The second section, "Poetics," questions majoritarian feminist approaches to canon construction by contesting the position of two excluded poets. Acclaimed Irish poet, Rosemarie Rowley defends herself against the frequently leveled charge that her work, despite its obviously woman-centered subject matter, cannot be treated as feminist because of her departures from the style preferred by the women who dominate feminist publication in Ireland and because of her disagreements with some of these women's political priorities. I have included a selection of her poetry, which I feel speaks to the need to include this writer among contemporary feminist poets of Ireland. The essay by Diane Green also deals with poetry situated in a land previously colonized by England. Green's argument for inclusion of Welsh Poet Gillian Clarke among those deemed feminist productively revisits one of the first issues to divide feminists against each other, when, in the early 1980s, feminists of color asserted their right to refuse to prioritize gender politics above racism. So far little attention has been paid to the situation of postcolonial white women in relation to feminism. This section aims to help remediate that gap in feminist studies.
 "Visual Media," the third section, is devoted to close examination of a collection of films and a television series that trouble existent concepts of feminist resistance. Rebecca Johnson places two Japanese anime classics within a cultural context that helps us assess their reflection of often ignored aspects of feminism in that country. Frann Michel looks at how Cheryl Dunye's films work to articulate a new vision of African-American women's heritage. This discussion moves the question of African-American matrilineage, central to mainstream films about Black history, away from the establishment of bloodlines to the recognition of the importance of lesbian heritage. Tina Krauss's website on the television series, "The L Word" continues examination of trouble in the relations between lesbian desires and majoritarian concepts of feminist community. While steadfastly revealing the series' shortcomings in terms of the values usually associated with feminist political activism, Krauss establishes its value as a source of pleasure for many lesbians, with the recognition that pleasure can make change.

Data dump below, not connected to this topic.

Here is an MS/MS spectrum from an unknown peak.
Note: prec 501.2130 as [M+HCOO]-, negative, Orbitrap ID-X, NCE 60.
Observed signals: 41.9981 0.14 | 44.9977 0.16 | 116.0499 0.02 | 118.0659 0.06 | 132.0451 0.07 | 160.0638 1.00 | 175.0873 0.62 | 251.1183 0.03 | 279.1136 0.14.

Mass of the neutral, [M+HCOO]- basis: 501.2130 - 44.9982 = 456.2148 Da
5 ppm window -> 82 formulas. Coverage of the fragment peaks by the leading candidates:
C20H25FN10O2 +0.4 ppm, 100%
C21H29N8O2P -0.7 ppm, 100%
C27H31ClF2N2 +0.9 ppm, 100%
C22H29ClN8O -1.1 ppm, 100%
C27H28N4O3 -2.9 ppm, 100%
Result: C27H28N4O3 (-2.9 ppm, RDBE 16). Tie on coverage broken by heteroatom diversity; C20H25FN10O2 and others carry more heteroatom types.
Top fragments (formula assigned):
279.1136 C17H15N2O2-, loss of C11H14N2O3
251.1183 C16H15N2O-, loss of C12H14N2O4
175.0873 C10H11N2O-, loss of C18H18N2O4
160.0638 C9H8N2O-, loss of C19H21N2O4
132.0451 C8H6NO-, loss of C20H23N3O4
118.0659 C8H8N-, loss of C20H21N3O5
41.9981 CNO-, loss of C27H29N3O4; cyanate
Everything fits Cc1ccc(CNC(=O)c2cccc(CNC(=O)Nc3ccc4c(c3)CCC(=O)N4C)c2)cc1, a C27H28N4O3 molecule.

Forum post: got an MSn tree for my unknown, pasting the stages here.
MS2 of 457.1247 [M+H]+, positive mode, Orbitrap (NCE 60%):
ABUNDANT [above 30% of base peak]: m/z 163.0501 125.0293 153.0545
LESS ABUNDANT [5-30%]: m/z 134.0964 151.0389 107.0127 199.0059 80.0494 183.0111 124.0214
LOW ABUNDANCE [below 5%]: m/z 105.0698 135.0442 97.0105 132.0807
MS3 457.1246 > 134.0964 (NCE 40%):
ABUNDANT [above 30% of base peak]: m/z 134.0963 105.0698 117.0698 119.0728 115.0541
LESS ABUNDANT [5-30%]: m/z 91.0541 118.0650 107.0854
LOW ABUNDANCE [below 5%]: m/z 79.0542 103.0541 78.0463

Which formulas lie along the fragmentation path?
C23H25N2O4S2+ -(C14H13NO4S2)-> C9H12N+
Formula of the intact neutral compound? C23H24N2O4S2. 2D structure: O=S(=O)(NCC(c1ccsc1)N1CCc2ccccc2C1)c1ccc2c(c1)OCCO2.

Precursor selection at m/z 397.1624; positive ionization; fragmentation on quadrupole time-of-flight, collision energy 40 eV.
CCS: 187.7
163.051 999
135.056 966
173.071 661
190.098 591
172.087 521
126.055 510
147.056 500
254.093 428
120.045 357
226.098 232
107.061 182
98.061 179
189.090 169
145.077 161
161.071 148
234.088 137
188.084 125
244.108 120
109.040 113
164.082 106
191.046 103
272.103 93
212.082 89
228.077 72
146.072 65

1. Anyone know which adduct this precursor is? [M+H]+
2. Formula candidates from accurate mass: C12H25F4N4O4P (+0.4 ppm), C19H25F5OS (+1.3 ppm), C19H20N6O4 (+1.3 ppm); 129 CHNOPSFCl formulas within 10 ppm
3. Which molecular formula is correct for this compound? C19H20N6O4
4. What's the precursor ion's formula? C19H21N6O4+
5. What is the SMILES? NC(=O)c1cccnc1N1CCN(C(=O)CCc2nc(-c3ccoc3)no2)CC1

The fourth section, "Physicalities," goes deeply into the area of bodily pleasure. Karmen MacKendrick's essay on the sexual and spiritual pleasures of cutting one's skin engages profound differences in what women find erotic, and in so doing, pushes the boundaries of pro-sex feminism past what majoritarians allow. Deboleena Roy also goes beyond the outer borders of the flesh in her essay on the crucial importance of molecular biology to feminist theorizing of embodiment -- and vice versa. Marie Drews's discussion of conflicts within feminism over food and fat bodies, not only provides a history of this frequently trivialized battlefield, it gestures towards the possibility of rapprochement.
 "Societies," the final section, travels to two geographic areas very familiar to majoritarian accounts of feminism world-wide, in order to unsettle received views of them. Katriina Honkanen's essay on dominant discourses of gender equality in Finland shockingly uncovers the ways that Northern European feminism, often taken as a model, can work to silence, and otherwise oppress, sexual, racial, and cultural minorities. Amanda Nolacea Harris's essay also addresses the relationship between a minoritized group, in this case Chicanas, and respected discourses of gender equality. She also reveals how moves meant to eliminate marginalization can, instead, increase it because of their failure to attend to the radical otherness of feminist values and traditions that arise from othered cultures.
 I have also included a book review essay in this section to represent my own (battle)field of studies, non-normative sexuality studies, and its uneasy relation to feminist orthodoxies.
 My hope in bringing together the various texts that comprise this issue is to make available a view of feminism that reflects its diverse richness, and also the loneliness, sometimes sad and sometimes exhilarating, felt by those who can only inhabit it as dissidents. At least so far.